The volume is rounded out with a helpful bibliography, compiled by James McGrath and Jerry Truex, of recent (at the time of publication in 2004) publications that focus on early Jewish and Christian monotheism as well as ancient source and author indices. Given the brevity (about 6½ pages) of McGrath & Truex’s bibliography it would have been nice to have seen it annotated. Overall, Early Jewish and Christian Monotheism is a welcome contribution to the field, and a welcome addition to the student/scholar’s library. Anyone who has read widely in early Christology or Second Temple monotheism will have noticed just how often the essays in this volume are cited in recent literature, and with good reason, they all merit engagement in one way or another. Those readers looking to examine a variety of explanations for the early devotion given to Jesus will profit greatly by consulting this volume.

B”H


1 See Richard Bauckham, “The ‘Most High’ God and the Nature of Early Jewish Monotheism” in Israel’s God and Rebecca’s Children: Christology and Community in Early Judaism and Christianity: Essays in Honor of Larry W. Hurtado and Alan F. Segal (eds. David Capes, et al.; Waco, TX: Baylor University Press, 2007), 39-53; reprinted in Jesus and the God of Israel: God Crucified and Other Studies on the New Testament’s Christology of Divine Identity (Grand Rapids, MI: Eerdmans, 2008), 107-26.
2 See Michael S. Heiser, “The Divine Council in Late Canonical and Non-Canonical Second Temple Jewish Literature,” Ph.D. diss., University of Wisconsin-Madison, 2004.
3 In nearly every text from Qumran examined, Stuckenbruck notes contrary interpretations from Crispin Fletcher-Louis. See Fletcher-Louis’ All the Glory of Adam: Liturgical Anthropology in the Dead Sea Scrolls (STDJ 42; Leiden Brill, 2002). Of course, Fletcher-Louis has to take such a position in order to maintain his argument for the worship of a divine humanity.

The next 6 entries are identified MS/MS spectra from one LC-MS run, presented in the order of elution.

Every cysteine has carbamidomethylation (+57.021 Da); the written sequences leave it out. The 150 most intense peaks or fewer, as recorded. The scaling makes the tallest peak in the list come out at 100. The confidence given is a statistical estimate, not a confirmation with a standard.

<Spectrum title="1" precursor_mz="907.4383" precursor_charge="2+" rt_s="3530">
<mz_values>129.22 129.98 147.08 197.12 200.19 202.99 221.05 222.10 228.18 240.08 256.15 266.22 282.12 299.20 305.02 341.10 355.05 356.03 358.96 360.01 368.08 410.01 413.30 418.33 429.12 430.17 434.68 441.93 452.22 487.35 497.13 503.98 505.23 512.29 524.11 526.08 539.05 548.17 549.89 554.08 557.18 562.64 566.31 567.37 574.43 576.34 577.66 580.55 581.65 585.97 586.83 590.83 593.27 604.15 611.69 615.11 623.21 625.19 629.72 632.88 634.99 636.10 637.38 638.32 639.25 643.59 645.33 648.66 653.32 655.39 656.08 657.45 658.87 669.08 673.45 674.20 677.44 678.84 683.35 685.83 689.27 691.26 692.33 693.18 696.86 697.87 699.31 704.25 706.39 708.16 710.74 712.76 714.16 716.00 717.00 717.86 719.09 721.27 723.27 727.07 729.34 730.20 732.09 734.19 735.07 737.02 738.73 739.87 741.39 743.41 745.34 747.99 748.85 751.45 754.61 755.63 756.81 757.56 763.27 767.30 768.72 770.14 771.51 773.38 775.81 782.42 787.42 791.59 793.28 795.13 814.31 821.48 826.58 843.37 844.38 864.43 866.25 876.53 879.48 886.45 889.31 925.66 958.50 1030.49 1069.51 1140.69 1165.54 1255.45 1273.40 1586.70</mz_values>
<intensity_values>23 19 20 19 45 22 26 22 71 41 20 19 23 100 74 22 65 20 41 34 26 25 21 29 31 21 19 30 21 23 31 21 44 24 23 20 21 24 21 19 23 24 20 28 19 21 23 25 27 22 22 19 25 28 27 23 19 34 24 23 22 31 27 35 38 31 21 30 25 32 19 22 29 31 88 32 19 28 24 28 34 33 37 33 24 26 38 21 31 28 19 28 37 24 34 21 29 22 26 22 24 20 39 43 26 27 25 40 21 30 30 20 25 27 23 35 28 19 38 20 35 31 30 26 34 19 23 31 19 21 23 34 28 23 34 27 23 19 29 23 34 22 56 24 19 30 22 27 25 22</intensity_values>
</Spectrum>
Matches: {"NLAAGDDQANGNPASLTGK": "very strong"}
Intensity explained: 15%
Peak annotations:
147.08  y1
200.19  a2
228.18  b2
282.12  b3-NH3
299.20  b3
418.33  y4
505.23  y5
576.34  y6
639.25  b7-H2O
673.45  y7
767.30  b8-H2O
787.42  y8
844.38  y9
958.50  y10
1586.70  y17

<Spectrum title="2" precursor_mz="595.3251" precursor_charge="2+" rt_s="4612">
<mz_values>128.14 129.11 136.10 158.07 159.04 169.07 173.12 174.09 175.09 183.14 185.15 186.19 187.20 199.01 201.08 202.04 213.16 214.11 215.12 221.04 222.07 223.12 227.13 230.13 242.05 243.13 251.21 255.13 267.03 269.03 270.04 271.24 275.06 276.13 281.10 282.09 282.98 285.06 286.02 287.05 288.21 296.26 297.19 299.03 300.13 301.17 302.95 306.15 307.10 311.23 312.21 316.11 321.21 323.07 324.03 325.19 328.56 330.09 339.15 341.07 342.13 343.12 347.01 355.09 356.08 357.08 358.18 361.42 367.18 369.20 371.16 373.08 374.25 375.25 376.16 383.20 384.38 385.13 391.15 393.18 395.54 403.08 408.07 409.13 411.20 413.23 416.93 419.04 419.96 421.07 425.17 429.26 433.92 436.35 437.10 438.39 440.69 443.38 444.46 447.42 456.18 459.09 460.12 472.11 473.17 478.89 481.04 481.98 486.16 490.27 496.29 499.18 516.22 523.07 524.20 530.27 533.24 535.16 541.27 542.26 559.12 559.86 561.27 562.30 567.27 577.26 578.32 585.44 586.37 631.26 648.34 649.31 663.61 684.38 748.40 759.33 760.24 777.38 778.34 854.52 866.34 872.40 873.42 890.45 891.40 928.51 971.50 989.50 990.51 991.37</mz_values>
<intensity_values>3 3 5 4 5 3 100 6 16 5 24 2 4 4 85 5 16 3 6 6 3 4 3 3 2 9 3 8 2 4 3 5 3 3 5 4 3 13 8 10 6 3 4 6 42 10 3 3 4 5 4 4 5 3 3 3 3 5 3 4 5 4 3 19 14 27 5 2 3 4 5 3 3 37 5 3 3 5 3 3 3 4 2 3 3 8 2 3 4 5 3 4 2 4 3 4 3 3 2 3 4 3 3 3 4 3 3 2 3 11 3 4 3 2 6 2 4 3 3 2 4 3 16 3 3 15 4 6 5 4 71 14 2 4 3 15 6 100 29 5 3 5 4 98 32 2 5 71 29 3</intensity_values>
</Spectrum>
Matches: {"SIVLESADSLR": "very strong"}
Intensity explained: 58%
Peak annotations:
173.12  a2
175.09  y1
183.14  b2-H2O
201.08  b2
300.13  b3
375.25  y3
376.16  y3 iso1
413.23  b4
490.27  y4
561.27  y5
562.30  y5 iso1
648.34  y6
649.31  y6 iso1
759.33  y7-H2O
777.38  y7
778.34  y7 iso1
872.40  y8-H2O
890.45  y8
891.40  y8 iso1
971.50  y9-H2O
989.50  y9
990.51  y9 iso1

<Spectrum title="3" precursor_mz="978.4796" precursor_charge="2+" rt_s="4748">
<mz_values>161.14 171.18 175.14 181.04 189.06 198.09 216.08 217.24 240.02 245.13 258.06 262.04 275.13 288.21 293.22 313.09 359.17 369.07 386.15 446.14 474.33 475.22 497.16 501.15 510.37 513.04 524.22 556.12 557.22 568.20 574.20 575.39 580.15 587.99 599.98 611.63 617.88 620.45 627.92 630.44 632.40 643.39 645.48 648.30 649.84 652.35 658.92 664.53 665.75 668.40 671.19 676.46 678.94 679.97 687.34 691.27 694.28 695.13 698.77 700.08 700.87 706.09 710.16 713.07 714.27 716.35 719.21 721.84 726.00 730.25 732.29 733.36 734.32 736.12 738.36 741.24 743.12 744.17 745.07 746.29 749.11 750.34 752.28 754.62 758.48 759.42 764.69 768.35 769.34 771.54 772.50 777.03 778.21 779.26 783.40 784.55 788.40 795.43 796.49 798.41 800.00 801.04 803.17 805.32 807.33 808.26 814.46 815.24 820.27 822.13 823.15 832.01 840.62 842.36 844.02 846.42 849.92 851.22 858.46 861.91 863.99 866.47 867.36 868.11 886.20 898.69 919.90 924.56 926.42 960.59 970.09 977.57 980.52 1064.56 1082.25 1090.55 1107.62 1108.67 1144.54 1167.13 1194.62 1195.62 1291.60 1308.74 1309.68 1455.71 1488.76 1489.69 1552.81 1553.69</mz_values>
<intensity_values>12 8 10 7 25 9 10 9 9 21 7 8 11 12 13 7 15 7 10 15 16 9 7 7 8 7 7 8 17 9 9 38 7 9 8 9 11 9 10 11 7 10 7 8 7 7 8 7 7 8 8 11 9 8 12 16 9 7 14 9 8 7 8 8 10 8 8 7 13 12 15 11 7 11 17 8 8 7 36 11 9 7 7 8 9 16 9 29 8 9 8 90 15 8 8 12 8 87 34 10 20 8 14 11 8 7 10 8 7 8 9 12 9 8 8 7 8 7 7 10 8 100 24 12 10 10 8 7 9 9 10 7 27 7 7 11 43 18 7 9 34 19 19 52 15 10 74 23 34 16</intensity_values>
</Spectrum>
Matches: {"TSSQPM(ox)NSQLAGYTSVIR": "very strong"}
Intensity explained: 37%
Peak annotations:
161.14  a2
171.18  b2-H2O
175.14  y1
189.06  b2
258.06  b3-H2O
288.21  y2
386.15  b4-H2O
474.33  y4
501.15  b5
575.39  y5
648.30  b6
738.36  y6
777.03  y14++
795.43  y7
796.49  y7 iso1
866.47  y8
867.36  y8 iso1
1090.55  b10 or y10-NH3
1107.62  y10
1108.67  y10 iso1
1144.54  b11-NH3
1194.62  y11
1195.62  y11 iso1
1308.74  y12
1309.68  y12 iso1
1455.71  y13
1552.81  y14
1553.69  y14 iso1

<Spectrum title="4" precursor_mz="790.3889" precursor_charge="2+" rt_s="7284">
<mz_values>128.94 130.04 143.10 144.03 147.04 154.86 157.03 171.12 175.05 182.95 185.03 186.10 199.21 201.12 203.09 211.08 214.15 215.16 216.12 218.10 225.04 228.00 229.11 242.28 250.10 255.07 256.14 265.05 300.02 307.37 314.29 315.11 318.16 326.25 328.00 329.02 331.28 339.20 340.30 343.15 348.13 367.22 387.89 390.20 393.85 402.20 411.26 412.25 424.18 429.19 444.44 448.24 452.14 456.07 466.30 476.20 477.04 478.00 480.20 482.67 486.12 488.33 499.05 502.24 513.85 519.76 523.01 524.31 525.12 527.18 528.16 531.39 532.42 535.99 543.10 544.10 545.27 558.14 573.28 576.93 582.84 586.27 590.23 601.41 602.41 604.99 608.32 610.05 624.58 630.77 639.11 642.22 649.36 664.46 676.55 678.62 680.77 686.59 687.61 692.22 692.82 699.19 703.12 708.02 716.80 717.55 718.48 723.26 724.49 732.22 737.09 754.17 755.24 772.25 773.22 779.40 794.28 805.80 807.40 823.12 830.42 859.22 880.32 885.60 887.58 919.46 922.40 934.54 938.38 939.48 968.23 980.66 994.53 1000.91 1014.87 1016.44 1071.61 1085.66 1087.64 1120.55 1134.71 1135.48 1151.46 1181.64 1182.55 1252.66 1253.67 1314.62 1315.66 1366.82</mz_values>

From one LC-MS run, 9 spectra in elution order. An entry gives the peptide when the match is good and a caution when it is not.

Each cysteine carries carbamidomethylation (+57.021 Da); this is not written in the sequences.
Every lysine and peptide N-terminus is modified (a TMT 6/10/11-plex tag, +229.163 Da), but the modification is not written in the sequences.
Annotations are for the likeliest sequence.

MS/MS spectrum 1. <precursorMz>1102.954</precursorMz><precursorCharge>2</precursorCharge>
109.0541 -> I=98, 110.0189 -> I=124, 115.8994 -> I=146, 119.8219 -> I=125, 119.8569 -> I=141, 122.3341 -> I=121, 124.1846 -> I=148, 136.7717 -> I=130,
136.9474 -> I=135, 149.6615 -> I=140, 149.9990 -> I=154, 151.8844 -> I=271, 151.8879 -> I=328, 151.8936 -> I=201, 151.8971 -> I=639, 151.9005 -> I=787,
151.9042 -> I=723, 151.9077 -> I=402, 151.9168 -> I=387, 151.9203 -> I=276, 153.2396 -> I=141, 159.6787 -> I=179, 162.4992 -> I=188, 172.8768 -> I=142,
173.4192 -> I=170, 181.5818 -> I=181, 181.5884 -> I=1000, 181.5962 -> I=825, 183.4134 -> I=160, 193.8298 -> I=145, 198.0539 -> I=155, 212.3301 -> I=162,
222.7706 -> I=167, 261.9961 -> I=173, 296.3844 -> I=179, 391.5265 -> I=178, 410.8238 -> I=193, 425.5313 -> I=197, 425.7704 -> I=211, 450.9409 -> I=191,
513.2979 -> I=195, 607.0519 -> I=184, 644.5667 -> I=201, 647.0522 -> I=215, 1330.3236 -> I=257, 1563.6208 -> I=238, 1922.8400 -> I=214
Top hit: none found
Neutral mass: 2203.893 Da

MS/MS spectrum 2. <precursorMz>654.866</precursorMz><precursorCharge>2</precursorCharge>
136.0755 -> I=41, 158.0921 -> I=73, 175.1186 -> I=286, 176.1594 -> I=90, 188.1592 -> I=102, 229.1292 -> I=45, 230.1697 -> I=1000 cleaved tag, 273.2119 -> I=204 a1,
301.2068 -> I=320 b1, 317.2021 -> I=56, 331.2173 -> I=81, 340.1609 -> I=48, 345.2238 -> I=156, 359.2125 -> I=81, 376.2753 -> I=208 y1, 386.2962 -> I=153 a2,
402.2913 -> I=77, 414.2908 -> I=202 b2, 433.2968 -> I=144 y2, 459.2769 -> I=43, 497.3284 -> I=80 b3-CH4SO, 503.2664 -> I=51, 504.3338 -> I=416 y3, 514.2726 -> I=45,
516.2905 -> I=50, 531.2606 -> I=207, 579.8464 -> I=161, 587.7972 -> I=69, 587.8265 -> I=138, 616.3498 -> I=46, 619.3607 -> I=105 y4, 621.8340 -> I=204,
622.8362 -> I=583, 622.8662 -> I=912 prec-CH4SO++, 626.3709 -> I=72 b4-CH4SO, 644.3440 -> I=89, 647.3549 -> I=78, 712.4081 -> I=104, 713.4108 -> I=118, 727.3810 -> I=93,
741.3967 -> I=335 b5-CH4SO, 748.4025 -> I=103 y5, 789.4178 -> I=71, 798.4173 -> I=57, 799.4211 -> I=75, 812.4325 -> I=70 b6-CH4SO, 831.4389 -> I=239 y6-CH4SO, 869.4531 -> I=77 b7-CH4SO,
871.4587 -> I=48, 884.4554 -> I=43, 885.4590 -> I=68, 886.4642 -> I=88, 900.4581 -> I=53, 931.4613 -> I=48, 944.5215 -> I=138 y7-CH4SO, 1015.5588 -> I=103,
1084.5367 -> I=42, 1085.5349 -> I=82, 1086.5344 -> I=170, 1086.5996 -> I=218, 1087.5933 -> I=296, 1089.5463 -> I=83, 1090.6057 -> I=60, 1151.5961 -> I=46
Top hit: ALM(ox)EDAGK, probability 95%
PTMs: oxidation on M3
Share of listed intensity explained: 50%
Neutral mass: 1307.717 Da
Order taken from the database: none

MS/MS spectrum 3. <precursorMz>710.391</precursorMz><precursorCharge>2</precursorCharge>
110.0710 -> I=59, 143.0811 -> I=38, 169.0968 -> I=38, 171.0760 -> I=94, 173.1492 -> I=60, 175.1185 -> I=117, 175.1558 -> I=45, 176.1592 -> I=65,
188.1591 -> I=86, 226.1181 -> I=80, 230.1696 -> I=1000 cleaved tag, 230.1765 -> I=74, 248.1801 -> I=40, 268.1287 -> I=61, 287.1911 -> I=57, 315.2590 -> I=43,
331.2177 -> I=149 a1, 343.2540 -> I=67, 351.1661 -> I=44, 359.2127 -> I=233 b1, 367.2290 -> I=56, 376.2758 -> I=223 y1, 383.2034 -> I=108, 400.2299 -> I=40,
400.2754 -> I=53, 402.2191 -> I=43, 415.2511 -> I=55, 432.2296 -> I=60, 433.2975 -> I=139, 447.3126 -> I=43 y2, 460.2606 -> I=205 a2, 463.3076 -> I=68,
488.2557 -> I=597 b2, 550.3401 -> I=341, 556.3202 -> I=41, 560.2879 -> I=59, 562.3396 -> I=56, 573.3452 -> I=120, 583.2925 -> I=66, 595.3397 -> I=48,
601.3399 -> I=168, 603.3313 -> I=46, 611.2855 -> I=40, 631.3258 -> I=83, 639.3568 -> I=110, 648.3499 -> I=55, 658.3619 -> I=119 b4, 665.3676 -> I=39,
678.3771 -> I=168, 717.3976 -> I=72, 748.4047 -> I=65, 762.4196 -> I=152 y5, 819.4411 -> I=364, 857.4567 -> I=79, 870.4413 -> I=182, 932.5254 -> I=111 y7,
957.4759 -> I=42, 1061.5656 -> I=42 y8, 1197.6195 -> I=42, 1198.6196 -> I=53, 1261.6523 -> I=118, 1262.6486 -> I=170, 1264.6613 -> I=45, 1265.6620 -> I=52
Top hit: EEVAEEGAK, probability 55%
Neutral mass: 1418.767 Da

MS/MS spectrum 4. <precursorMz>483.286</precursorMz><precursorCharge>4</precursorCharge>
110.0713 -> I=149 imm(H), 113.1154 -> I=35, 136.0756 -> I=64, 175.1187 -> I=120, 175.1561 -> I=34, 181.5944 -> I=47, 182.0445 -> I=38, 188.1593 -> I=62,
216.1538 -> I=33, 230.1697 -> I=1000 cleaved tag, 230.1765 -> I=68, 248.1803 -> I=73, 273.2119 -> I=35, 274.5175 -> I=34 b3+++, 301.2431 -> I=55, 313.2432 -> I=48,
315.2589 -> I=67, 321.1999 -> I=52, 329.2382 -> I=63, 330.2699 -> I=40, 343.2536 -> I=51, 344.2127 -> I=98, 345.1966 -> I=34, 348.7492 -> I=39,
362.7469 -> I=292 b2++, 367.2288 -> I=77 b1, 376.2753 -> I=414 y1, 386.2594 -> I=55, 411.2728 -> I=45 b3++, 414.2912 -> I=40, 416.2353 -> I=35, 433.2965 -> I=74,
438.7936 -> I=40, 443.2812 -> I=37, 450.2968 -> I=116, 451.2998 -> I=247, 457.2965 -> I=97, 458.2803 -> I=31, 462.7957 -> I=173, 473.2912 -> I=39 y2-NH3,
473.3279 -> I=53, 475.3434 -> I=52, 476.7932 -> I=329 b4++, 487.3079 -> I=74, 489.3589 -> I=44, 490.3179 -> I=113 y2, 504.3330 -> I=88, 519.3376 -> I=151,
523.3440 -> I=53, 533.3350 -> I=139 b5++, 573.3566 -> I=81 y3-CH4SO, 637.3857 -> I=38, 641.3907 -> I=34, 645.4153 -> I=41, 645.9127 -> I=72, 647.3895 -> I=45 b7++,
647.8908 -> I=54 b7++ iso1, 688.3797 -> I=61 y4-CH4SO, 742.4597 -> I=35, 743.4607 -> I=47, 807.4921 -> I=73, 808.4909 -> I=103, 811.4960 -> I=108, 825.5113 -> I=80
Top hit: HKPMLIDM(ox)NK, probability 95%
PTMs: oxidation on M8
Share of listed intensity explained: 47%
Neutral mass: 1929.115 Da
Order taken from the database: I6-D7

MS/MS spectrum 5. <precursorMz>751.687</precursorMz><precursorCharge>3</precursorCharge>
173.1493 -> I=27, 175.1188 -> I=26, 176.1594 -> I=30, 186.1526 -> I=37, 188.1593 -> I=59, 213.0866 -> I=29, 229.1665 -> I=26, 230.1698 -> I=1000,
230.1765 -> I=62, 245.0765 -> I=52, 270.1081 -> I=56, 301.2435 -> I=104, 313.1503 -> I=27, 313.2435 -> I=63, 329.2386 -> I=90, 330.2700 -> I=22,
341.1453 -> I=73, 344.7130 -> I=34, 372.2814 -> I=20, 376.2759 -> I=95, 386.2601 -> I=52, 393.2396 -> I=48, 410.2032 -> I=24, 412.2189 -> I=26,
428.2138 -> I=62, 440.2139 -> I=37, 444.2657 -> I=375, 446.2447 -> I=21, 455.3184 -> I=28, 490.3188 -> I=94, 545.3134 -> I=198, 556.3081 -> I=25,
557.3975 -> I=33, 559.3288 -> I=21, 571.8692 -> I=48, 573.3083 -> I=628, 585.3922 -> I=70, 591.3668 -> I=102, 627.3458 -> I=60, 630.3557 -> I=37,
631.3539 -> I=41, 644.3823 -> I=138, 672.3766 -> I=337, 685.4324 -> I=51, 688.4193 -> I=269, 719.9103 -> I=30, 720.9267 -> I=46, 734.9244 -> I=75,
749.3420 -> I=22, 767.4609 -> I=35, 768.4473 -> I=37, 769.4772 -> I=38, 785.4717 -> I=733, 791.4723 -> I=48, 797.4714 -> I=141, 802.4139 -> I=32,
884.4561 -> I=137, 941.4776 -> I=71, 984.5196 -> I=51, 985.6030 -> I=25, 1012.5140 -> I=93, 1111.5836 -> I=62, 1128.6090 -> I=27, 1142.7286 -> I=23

4 Josephsus’ version of the event explicitly says that Alexander “worshipped the Name” (Ant. 11.331) and has Alexander responding to Parmenion’s question about worshipping the high priest saying, “I did not worship him, but that God who has honored him with his high priesthood” (Ant. 11.333). Alexander subsequently sacrifices to God (Ant. 11.336). Clearly the high priest was not the object of worship proper, but rather the common reverence due to one in a position of authority. For a thorough critique of Fletcher-Louis’ general argument (as published prior to this volume) see Larry W. Hurtado, Lord Jesus Christ: Devotion to Jesus in Earliest Christianity (Grand Rapids, MI: Eerdmans, 2003), 37-42.
5 David B. Capes, Old Testament Yahweh Texts in Paul’s Christology (WUNT II/47; Tübingen: J. C. B. Mohr [Paul Siebeck], 1992), 168-74.
6 The community hypothesis suggests that the Fourth Gospel not only tells the story of Jesus but also reflects the situation of the community to whom the Gospel was addressed.
7 See critiques in Martin Hengel, The Johannine Question (London: SCM, repr. 2009) and The Gospels for All Christians: Rethinking the Gospel Audiences (ed. Richard Bauckham; Grand Rapids, MI: Eerdmans, 1998).
8 John 14:14; Acts 1:25-26, 7:59-60, 9:14, 21; Rom. 10:13; 1 Cor. 1:2, 16:22 cf. Rev. 22:20; 2 Cor. 12:1-9; 1 Thes. 3:11-13; 2 Thes. 2:16-17, 3:5, 16. See my series “Hear O Lord: Praying to Jesus” for a more sustained engagement with these texts.
9 Nathan MacDonald, Deuteronomy and the Meaning of ‘Monotheism’ (FAT II/1; Tübingen: Mohr Siebeck, 2003).